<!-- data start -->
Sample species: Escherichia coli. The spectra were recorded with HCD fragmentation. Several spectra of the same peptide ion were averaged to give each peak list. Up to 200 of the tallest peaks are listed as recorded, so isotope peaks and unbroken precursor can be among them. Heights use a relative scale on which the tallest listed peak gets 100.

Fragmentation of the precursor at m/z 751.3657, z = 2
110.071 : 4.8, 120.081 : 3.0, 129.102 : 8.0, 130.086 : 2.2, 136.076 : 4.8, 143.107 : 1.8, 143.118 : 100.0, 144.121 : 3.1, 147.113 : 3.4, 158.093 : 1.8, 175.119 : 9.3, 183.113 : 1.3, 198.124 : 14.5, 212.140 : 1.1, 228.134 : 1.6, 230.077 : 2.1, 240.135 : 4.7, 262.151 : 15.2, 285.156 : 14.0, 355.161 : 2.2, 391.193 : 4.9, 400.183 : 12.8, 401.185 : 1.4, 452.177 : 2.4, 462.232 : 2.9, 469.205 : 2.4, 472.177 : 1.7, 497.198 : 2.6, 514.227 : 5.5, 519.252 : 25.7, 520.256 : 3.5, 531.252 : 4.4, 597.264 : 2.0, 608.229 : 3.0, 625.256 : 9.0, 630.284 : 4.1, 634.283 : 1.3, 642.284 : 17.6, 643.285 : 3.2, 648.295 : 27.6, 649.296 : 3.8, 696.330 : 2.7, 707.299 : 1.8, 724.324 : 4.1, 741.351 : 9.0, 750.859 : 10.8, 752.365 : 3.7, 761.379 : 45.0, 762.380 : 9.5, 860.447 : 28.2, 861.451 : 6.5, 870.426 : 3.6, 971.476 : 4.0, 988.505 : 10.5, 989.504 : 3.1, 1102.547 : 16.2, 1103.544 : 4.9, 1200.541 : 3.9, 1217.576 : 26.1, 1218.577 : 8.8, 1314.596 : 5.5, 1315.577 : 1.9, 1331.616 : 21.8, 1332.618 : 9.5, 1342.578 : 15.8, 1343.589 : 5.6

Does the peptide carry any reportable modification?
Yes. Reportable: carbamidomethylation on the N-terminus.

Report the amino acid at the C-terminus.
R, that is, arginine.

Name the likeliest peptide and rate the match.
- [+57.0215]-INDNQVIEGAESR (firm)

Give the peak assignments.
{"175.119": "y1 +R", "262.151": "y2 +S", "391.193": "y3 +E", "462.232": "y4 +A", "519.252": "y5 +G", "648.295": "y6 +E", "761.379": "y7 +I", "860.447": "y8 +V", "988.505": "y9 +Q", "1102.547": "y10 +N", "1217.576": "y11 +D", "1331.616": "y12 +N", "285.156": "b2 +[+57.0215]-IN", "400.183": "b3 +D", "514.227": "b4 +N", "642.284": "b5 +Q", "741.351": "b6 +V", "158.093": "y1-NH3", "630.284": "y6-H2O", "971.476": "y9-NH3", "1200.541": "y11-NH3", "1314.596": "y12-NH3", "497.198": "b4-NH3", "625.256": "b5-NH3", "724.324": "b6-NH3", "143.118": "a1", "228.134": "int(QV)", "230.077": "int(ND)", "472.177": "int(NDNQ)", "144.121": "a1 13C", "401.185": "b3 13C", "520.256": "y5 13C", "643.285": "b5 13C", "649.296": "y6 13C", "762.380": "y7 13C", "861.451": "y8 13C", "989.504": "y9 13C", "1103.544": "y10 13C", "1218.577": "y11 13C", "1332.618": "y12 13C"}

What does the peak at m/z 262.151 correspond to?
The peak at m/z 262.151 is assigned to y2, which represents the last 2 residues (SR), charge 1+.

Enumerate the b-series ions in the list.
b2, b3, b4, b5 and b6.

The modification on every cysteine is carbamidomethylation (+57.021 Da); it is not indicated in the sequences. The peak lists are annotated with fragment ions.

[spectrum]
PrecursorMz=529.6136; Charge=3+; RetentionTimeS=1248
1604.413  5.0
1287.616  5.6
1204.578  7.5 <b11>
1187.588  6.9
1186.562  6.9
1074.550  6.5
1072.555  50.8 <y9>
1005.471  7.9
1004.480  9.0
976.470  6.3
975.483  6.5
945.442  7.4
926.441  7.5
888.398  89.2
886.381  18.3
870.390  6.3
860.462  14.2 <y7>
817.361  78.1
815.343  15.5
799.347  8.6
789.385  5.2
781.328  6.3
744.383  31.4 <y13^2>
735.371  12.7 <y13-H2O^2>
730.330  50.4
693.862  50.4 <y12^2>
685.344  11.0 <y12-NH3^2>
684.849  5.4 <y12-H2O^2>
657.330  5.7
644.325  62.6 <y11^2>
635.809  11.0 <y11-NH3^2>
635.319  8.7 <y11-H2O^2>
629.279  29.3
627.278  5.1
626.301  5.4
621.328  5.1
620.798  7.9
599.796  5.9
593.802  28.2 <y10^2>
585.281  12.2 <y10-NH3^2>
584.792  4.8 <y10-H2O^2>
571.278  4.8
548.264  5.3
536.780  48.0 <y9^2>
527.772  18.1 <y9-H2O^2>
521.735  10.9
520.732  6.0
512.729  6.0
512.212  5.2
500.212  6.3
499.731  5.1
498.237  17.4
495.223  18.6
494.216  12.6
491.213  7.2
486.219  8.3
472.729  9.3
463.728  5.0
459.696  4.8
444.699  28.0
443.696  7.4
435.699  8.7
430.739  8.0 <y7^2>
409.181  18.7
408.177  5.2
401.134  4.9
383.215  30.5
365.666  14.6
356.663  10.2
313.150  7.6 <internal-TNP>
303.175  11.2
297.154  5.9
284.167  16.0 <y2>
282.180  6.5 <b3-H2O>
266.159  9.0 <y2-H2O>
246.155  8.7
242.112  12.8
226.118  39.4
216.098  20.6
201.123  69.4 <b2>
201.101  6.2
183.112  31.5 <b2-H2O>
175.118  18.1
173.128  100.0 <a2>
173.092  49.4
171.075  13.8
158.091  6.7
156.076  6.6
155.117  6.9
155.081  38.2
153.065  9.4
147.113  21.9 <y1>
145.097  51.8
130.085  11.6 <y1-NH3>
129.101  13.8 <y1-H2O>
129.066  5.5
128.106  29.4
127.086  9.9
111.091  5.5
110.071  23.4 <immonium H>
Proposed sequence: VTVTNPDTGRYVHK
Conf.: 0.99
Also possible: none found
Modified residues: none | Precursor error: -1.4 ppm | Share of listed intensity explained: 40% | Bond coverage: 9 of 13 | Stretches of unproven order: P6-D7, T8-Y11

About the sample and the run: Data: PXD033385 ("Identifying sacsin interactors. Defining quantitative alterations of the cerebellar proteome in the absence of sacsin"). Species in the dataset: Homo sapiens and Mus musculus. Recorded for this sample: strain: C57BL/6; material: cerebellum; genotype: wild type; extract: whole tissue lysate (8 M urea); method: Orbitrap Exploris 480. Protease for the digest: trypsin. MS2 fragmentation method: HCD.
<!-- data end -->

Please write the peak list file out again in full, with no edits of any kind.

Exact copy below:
Sample species: Escherichia coli. The spectra were recorded with HCD fragmentation. Several spectra of the same peptide ion were averaged to give each peak list. Up to 200 of the tallest peaks are listed as recorded, so isotope peaks and unbroken precursor can be among them. Heights use a relative scale on which the tallest listed peak gets 100.

Fragmentation of the precursor at m/z 751.3657, z = 2
110.071 : 4.8, 120.081 : 3.0, 129.102 : 8.0, 130.086 : 2.2, 136.076 : 4.8, 143.107 : 1.8, 143.118 : 100.0, 144.121 : 3.1, 147.113 : 3.4, 158.093 : 1.8, 175.119 : 9.3, 183.113 : 1.3, 198.124 : 14.5, 212.140 : 1.1, 228.134 : 1.6, 230.077 : 2.1, 240.135 : 4.7, 262.151 : 15.2, 285.156 : 14.0, 355.161 : 2.2, 391.193 : 4.9, 400.183 : 12.8, 401.185 : 1.4, 452.177 : 2.4, 462.232 : 2.9, 469.205 : 2.4, 472.177 : 1.7, 497.198 : 2.6, 514.227 : 5.5, 519.252 : 25.7, 520.256 : 3.5, 531.252 : 4.4, 597.264 : 2.0, 608.229 : 3.0, 625.256 : 9.0, 630.284 : 4.1, 634.283 : 1.3, 642.284 : 17.6, 643.285 : 3.2, 648.295 : 27.6, 649.296 : 3.8, 696.330 : 2.7, 707.299 : 1.8, 724.324 : 4.1, 741.351 : 9.0, 750.859 : 10.8, 752.365 : 3.7, 761.379 : 45.0, 762.380 : 9.5, 860.447 : 28.2, 861.451 : 6.5, 870.426 : 3.6, 971.476 : 4.0, 988.505 : 10.5, 989.504 : 3.1, 1102.547 : 16.2, 1103.544 : 4.9, 1200.541 : 3.9, 1217.576 : 26.1, 1218.577 : 8.8, 1314.596 : 5.5, 1315.577 : 1.9, 1331.616 : 21.8, 1332.618 : 9.5, 1342.578 : 15.8, 1343.589 : 5.6

Does the peptide carry any reportable modification?
Yes. Reportable: carbamidomethylation on the N-terminus.

Report the amino acid at the C-terminus.
R, that is, arginine.

Name the likeliest peptide and rate the match.
- [+57.0215]-INDNQVIEGAESR (firm)

Give the peak assignments.
{"175.119": "y1 +R", "262.151": "y2 +S", "391.193": "y3 +E", "462.232": "y4 +A", "519.252": "y5 +G", "648.295": "y6 +E", "761.379": "y7 +I", "860.447": "y8 +V", "988.505": "y9 +Q", "1102.547": "y10 +N", "1217.576": "y11 +D", "1331.616": "y12 +N", "285.156": "b2 +[+57.0215]-IN", "400.183": "b3 +D", "514.227": "b4 +N", "642.284": "b5 +Q", "741.351": "b6 +V", "158.093": "y1-NH3", "630.284": "y6-H2O", "971.476": "y9-NH3", "1200.541": "y11-NH3", "1314.596": "y12-NH3", "497.198": "b4-NH3", "625.256": "b5-NH3", "724.324": "b6-NH3", "143.118": "a1", "228.134": "int(QV)", "230.077": "int(ND)", "472.177": "int(NDNQ)", "144.121": "a1 13C", "401.185": "b3 13C", "520.256": "y5 13C", "643.285": "b5 13C", "649.296": "y6 13C", "762.380": "y7 13C", "861.451": "y8 13C", "989.504": "y9 13C", "1103.544": "y10 13C", "1218.577": "y11 13C", "1332.618": "y12 13C"}

What does the peak at m/z 262.151 correspond to?
The peak at m/z 262.151 is assigned to y2, which represents the last 2 residues (SR), charge 1+.

Enumerate the b-series ions in the list.
b2, b3, b4, b5 and b6.

The modification on every cysteine is carbamidomethylation (+57.021 Da); it is not indicated in the sequences. The peak lists are annotated with fragment ions.

[spectrum]
PrecursorMz=529.6136; Charge=3+; RetentionTimeS=1248
1604.413  5.0
1287.616  5.6
1204.578  7.5 <b11>
1187.588  6.9
1186.562  6.9
1074.550  6.5
1072.555  50.8 <y9>
1005.471  7.9
1004.480  9.0
976.470  6.3
975.483  6.5
945.442  7.4
926.441  7.5
888.398  89.2
886.381  18.3
870.390  6.3
860.462  14.2 <y7>
817.361  78.1
815.343  15.5
799.347  8.6
789.385  5.2
781.328  6.3
744.383  31.4 <y13^2>
735.371  12.7 <y13-H2O^2>
730.330  50.4
693.862  50.4 <y12^2>
685.344  11.0 <y12-NH3^2>
684.849  5.4 <y12-H2O^2>
657.330  5.7
644.325  62.6 <y11^2>
635.809  11.0 <y11-NH3^2>
635.319  8.7 <y11-H2O^2>
629.279  29.3
627.278  5.1
626.301  5.4
621.328  5.1
620.798  7.9
599.796  5.9
593.802  28.2 <y10^2>
585.281  12.2 <y10-NH3^2>
584.792  4.8 <y10-H2O^2>
571.278  4.8
548.264  5.3
536.780  48.0 <y9^2>
527.772  18.1 <y9-H2O^2>
521.735  10.9
520.732  6.0
512.729  6.0
512.212  5.2
500.212  6.3
499.731  5.1
498.237  17.4
495.223  18.6
494.216  12.6
491.213  7.2
486.219  8.3
472.729  9.3
463.728  5.0
459.696  4.8
444.699  28.0
443.696  7.4
435.699  8.7
430.739  8.0 <y7^2>
409.181  18.7
408.177  5.2
401.134  4.9
383.215  30.5
365.666  14.6
356.663  10.2
313.150  7.6 <internal-TNP>
303.175  11.2
297.154  5.9
284.167  16.0 <y2>
282.180  6.5 <b3-H2O>
266.159  9.0 <y2-H2O>
246.155  8.7
242.112  12.8
226.118  39.4
216.098  20.6
201.123  69.4 <b2>
201.101  6.2
183.112  31.5 <b2-H2O>
175.118  18.1
173.128  100.0 <a2>
173.092  49.4
171.075  13.8
158.091  6.7
156.076  6.6
155.117  6.9
155.081  38.2
153.065  9.4
147.113  21.9 <y1>
145.097  51.8
130.085  11.6 <y1-NH3>
129.101  13.8 <y1-H2O>
129.066  5.5
128.106  29.4
127.086  9.9
111.091  5.5
110.071  23.4 <immonium H>
Proposed sequence: VTVTNPDTGRYVHK
Conf.: 0.99
Also possible: none found
Modified residues: none | Precursor error: -1.4 ppm | Share of listed intensity explained: 40% | Bond coverage: 9 of 13 | Stretches of unproven order: P6-D7, T8-Y11

About the sample and the run: Data: PXD033385 ("Identifying sacsin interactors. Defining quantitative alterations of the cerebellar proteome in the absence of sacsin"). Species in the dataset: Homo sapiens and Mus musculus. Recorded for this sample: strain: C57BL/6; material: cerebellum; genotype: wild type; extract: whole tissue lysate (8 M urea); method: Orbitrap Exploris 480. Protease for the digest: trypsin. MS2 fragmentation method: HCD.